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Toolmaker

Aligning Textures on POW2 boundaries?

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I'm wondering how important it is to still align my textures on POW2 boundaries(2, 4, 8, 16, 32, 64, etc.)? I'm working on a 2D game, and several of my textures are smaller than POW2 boundaries. Aligning them on non POW2 boundaries is more efficient in calculations for coldet and drawing. How many cards still require POW2 boundaries? Toolmaker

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By boundaries, do you mean size. Power of 2 sizes ins't a requirement for most cards, but you need to check the caps.
But, non power of 2 sizes are usually less efficient to use.

There's no real reason not to use powers of 2. You are packing many textures together, aren't you?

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the power of two thing is present on most cards i'd assume. Better to just stay safe. Like I know that the geforce 4 has this limitation. And it's just two generations behind the current gfx card generation. Most people dont even have that.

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GeForce3 need pow2 (but supports nonpow2conditional... ie: if you draw without scaling, and never wrap, it'll use a non-pow texture. Good for titlescreens, HUDS, and sprites). GeForce4 seems to be only very slightly changed from the GeForce3, so yeah, I imagine GeForce4 needs pow2 textures.

If you ask D3D to load your textures and they aren't pow2 sizes, it will automatically round up the texture sizes. You can ask it to scale or not scale the actual image. If you scale the image, it will be blurry. If you don' scale the image, you'll need to scale your UVs, and ensure they don't wrap (the unused image space will likely look ugly!)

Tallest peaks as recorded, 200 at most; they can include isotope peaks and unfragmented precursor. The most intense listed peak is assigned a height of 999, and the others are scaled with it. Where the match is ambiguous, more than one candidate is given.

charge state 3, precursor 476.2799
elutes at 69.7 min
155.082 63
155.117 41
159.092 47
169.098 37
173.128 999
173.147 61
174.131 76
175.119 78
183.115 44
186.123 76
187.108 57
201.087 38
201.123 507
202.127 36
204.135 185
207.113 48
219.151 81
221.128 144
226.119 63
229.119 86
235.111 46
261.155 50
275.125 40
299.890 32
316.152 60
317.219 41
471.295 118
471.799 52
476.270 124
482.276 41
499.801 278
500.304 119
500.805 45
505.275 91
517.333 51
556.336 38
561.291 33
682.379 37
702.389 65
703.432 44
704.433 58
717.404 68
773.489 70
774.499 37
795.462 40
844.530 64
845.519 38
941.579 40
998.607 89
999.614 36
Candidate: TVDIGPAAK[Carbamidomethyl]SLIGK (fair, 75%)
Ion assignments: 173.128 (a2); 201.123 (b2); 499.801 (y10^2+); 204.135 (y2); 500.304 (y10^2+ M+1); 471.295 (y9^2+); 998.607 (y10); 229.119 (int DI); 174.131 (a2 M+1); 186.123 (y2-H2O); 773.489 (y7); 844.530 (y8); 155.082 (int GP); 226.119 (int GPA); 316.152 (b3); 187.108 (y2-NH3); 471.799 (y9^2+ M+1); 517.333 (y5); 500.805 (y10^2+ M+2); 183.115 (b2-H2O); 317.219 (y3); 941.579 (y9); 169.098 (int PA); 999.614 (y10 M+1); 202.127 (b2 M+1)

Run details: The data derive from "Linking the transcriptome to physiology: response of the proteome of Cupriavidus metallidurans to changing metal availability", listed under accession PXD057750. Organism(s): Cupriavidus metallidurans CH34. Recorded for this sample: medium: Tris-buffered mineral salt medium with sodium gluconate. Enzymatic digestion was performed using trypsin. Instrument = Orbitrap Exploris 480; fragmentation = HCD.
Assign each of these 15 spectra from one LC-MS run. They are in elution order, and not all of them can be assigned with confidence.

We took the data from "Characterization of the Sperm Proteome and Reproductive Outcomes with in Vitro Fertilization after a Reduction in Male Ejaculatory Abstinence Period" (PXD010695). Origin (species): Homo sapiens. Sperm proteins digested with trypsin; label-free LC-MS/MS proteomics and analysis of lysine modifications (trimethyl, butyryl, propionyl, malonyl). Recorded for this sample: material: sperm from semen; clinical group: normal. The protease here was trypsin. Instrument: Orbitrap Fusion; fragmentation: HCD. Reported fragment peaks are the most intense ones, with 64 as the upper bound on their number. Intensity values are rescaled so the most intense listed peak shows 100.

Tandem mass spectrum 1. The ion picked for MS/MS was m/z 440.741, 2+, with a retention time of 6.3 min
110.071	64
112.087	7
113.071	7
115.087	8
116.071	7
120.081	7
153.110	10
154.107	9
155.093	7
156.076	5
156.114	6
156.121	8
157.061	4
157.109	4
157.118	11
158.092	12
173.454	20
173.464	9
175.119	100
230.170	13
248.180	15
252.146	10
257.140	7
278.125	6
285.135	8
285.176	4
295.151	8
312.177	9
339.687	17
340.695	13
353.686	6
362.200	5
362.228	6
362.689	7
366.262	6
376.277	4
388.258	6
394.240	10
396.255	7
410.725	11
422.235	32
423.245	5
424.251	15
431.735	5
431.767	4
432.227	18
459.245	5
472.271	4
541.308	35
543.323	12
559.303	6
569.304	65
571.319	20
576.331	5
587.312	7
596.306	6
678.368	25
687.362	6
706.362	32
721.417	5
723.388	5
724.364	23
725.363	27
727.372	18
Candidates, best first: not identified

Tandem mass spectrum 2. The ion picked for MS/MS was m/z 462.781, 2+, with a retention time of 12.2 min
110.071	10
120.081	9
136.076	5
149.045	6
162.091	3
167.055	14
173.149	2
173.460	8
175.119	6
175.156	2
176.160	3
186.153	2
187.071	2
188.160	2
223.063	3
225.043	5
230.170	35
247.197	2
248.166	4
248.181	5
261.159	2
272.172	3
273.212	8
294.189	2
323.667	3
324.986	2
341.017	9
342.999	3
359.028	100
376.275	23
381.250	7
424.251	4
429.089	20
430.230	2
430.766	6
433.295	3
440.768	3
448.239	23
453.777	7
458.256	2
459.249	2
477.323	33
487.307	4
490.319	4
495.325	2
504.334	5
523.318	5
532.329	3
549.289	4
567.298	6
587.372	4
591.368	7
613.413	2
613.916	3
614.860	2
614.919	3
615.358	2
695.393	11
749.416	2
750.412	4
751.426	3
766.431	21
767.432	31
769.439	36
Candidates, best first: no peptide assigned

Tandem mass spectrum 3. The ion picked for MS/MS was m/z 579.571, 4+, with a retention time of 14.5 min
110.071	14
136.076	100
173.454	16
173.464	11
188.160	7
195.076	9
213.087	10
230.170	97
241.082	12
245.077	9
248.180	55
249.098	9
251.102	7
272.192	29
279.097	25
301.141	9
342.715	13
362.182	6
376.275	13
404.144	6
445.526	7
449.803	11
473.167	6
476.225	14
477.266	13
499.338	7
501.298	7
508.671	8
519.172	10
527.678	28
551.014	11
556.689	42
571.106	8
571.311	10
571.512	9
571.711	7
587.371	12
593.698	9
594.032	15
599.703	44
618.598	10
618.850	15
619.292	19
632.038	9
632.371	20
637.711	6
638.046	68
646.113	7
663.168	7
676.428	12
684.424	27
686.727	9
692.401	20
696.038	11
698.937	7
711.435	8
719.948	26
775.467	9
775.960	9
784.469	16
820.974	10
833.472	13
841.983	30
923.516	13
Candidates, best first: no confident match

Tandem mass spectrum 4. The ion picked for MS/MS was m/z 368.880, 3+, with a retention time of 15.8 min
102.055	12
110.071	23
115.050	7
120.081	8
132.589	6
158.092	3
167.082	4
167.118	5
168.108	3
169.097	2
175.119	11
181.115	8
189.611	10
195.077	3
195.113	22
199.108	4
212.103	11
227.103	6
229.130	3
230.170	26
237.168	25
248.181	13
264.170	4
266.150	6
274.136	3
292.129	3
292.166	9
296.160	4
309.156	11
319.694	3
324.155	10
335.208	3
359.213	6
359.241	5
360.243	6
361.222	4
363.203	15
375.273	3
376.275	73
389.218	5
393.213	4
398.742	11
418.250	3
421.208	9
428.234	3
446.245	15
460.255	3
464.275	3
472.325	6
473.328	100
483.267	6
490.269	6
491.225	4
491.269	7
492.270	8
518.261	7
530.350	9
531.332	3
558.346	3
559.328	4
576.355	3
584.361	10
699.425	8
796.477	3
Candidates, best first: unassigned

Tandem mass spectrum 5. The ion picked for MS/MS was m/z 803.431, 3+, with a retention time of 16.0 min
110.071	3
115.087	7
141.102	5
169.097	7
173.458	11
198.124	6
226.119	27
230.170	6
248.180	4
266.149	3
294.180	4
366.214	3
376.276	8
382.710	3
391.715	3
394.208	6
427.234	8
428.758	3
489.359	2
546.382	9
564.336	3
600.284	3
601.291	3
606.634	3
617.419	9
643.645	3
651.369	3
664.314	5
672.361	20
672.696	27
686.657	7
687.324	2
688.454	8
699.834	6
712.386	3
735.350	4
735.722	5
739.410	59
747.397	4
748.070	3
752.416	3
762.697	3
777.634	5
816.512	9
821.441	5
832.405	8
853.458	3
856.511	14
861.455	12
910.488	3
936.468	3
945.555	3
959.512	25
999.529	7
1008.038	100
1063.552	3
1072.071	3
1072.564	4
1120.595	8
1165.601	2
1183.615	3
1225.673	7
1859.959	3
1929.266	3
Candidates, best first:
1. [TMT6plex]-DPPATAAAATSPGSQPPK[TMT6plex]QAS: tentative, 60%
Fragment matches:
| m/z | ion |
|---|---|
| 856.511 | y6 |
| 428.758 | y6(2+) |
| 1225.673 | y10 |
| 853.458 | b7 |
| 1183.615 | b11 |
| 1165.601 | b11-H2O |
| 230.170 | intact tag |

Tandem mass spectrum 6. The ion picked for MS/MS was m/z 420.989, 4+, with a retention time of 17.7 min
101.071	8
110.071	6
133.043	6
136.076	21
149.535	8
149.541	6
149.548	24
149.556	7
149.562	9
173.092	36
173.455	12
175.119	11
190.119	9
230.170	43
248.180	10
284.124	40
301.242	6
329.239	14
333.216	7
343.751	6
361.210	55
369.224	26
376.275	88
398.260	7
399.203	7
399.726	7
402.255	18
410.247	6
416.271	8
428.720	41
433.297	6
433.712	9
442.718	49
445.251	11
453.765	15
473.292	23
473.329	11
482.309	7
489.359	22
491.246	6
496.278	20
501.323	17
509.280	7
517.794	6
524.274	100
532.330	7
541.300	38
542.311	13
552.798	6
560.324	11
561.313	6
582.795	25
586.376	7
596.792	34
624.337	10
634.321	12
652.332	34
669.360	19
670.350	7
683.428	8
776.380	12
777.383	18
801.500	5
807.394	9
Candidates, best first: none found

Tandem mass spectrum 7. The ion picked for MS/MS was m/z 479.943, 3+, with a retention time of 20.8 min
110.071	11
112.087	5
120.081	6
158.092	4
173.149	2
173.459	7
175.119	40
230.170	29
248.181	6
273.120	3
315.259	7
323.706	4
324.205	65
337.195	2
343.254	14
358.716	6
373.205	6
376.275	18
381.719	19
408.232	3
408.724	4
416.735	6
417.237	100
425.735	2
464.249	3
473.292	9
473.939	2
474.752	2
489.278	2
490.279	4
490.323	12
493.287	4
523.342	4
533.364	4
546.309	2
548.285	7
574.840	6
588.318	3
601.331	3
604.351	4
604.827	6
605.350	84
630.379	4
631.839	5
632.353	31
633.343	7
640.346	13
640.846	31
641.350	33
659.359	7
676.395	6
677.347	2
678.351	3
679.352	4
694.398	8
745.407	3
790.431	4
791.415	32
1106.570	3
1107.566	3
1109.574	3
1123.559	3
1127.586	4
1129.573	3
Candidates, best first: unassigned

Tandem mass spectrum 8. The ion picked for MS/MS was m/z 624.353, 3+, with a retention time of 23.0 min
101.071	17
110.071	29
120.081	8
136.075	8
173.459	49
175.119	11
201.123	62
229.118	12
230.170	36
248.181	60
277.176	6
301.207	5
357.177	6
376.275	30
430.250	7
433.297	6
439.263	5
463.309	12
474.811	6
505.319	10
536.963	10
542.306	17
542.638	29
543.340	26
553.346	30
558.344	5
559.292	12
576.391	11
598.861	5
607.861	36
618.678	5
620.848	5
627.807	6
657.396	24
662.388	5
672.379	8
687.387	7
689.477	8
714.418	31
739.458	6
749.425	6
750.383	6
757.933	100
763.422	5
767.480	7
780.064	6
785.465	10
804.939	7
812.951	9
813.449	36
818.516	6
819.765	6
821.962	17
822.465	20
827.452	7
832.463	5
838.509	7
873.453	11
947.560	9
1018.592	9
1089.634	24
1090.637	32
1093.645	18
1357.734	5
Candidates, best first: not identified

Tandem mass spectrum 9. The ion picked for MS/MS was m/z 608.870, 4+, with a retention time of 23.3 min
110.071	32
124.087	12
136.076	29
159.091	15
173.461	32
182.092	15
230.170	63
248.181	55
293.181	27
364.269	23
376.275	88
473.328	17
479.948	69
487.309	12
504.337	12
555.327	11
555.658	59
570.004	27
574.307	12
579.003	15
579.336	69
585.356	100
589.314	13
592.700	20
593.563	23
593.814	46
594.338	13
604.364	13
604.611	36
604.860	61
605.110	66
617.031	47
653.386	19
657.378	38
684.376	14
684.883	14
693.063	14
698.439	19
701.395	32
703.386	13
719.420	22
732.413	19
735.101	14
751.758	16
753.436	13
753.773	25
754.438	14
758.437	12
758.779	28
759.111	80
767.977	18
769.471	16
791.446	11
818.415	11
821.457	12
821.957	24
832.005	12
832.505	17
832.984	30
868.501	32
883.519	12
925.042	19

Just use pow2.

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1) Many cards/drivers do still have a requirement that textures are created with power-of-2 dimensions. The Radeon 9800 in this machine does for example.


2) You can determine whether the card requires power-of-2 dimensions at runtime by checking for the D3DPTEXTURECAPS_POW2 cap. Some chips will allow textures which aren't power-of-2, but will impose some restrictions on their usage, these will report the D3DPTEXTURECAPS_NONPOW2CONDITIONAL cap (see the docs for that cap for a list of restrictions).


3) Some older chips had two restrictions, the textures had to have power-of-2 dimensions AND they had to be exactly square. Additionally, the 3Dfx chips used to have an upper size limit of 256x256 for textures.

It's those old days many people think about when they talk about the restrictions; nowadays all but the power-of-2 restriction has been lifted on most chips (dimensions still have an upper limit, but it's much higher now).

So a 256x64 texture is fine on most chips now.


4) You can't mip-map properly with textures which aren't power-of-2 because a width of say 33 can't be divided by 2 without giving a fractional result. If you're "minifying" textures at all on the polygons you're drawing, then you should use mip-mapping for performance reasons (texel cache).


5) Power-of-2 textures simplify jobs like allocation/organisation of video memory for the driver, as well as making it easier to ensure the internal representation is on an even boundary etc.


6) If you load a texture which isn't a power-of-2 size into a device which requires it, then the results are undefined. Sometimes the texture will be stretched to the the next highest or lowest power of 2, sometimes it will be truncated, other times less expected results will occur.


7) Something in Toolmaker's original post worried me: "calculations for coldet" - you're not seriously considering accessing pixels of textures being used for rendering to determine collisions are you? Please don't - that's a very easy way to stall the whole pipeline and get really bad performance.

Consider anything that the GPU uses (such as textures) to be WRITE ONLY from the CPU's point of view if you want anywhere near good perfomance.

If you do need pixel perfect collisions, I'd store a "collision map" and/or collision versions of your tiles/sprites in system memory, completely separate to the rendered textures. You can also hang collision and gameplay specific data off these maps a lot easier than you can with textures.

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